Goldstein’s Sotomayor Analysis Complete

Ken AshfordRace, Supreme CourtLeave a Comment

I referenced this before:

Over at SCOTUSblog, Tom Goldstein notes all proverbial ink being spilled over Sotomayor's race, along with the implicit and explicit statements that her supposed bias will prevent her from judicating equally and fairly.

So he decided to do something novelread her decisions.

Goldstein is done with his analysis, and the results should put to rest any claim that Sotomayor has a race-based approach to the law:

In sum, in an eleven-year career on the Second Circuit, Judge Sotomayor has participated in roughly 100 panel decisions involving questions of race and has disagreed with her colleagues in those cases (a fair measure of whether she is an outlier) a total of 4 times.  Only one case (Gant) in that entire eleven years actually involved the question whether race discrimination may have occurred.  (In another case (Pappas) she dissented to favor a white bigot.)  She participated in two other panels rejecting district court rulings agreeing with race-based jury-selection claims.  Given that record, it seems absurd to say that Judge Sotomayor allows race to infect her decisionmaking.

Read the whole thing.

The Pappas case, in which Sotomayor favored the white "bigot" is illuminating:

The plaintiff was a white employee of the New York City Police Department — working in a clerical position in information management — when he was fired for having sent blatantly racist and anti-Semitic replies in response to charity requests he received in the mail.  Pappas admitted doing it, and said he did it to protest the charity requests.  The NYPD fired him for having sent the replies on the ground that it did not want racist employees.  He sued the NYPD, alleging that his First Amendment rights were violated by the firing, because he was clearly fired due to the content of the political views he expressed.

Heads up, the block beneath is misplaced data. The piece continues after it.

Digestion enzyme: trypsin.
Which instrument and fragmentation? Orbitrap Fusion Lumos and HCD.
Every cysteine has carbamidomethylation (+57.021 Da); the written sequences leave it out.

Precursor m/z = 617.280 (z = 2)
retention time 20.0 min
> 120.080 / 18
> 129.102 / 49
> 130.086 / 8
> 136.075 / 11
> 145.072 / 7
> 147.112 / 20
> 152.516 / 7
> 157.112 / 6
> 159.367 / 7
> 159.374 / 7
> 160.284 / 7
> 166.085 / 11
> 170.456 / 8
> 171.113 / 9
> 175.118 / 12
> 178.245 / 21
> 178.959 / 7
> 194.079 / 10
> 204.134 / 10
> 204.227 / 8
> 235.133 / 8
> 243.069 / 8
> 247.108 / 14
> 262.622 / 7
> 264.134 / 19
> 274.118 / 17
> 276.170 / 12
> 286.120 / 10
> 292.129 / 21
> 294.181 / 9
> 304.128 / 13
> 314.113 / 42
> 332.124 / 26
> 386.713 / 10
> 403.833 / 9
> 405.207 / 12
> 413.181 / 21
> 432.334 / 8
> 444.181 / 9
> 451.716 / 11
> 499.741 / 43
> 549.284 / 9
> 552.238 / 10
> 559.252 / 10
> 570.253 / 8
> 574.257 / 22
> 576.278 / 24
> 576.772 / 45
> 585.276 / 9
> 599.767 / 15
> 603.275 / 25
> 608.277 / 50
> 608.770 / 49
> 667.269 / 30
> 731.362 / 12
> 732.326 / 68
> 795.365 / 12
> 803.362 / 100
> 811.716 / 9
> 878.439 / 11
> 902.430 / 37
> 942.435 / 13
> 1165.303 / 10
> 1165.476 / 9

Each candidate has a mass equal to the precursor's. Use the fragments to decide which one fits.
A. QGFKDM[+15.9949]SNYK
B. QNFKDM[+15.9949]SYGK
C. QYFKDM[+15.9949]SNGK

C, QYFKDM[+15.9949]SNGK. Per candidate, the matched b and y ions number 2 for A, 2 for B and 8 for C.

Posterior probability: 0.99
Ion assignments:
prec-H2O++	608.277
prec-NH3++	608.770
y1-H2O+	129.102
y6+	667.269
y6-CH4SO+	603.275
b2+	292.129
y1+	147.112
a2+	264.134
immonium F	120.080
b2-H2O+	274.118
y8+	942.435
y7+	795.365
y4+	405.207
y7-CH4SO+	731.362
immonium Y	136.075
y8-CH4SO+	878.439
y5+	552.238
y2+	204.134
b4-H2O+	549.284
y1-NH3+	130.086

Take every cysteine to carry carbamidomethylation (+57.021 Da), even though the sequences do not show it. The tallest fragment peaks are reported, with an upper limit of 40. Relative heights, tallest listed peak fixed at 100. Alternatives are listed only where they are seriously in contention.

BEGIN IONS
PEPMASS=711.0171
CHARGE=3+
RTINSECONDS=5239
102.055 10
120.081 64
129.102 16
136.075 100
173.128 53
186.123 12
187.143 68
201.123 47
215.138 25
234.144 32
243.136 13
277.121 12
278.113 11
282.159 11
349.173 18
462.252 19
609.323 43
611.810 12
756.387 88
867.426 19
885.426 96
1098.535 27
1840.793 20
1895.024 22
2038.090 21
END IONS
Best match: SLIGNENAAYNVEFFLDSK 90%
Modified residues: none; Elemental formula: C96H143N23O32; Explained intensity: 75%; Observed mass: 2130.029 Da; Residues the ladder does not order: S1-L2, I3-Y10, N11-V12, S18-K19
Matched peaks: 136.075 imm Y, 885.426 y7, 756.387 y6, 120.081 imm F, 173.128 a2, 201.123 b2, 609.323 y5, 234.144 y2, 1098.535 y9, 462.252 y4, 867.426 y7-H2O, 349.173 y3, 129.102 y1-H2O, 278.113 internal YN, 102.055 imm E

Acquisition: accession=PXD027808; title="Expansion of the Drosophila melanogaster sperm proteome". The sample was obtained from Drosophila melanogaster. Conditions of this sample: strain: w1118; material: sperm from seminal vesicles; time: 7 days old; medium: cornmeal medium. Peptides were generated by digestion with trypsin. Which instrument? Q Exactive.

The district court judge dismissed Pappas' case, finding that the NYPD had a legitimate need to exclude racists from its employ, a need which outweighed Pappas' First Amendment rights.  On appeal, two of the three judges on the Second Circuit panel agreed with that ruling and dismissed Pappas' case.  But not Sotomayor.  She wrote a dissent emphasizing the strong First Amendment interests of Pappas' that were being violated — however contemptible it was, it was pure political expression — and she argued that it he was entitled to a jury trial to decide if the NYPD, under Supeme Court precedent, had any right to fire him for it. 

This is what Sotomayor wrote:

"In the typical public employee speech case where negative publicity is at issue, the government has reacted to speech — which others have publicized — in an effort to diffuse some potential disruption. In this case, whatever disruption occurred was the result of the police department's decision to publicize the results of its investigation, which revealed the source of the anonymous mailings. It was, apparently, the NYPD itself that disclosed this information to the media and the public. Thus it is not empty rhetoric when Pappas argues that he was terminated because of his opinions. Ante, at 147-48.  The majority's decision allows a government employer to launch an investigation, ferret out an employee's views anonymously expressed away from the workplace and unrelated to the employee's job, bring the speech to the attention of the media and the community, hold a public disciplinary hearing, and then terminate the employee because, at that point, the government "reasonably believed that the speech would potentially… disrupt the government's activities." Heil v. Santoro, 147 F.3d 103, 109 (2d Cir.1998). This is a perversion of our "reasonable belief" standard, and does not give due respect to the First Amendment interests at stake."

That's Sonia Sotomayor, one of only four judges supporting the right of a white bigot to speak and not be fired.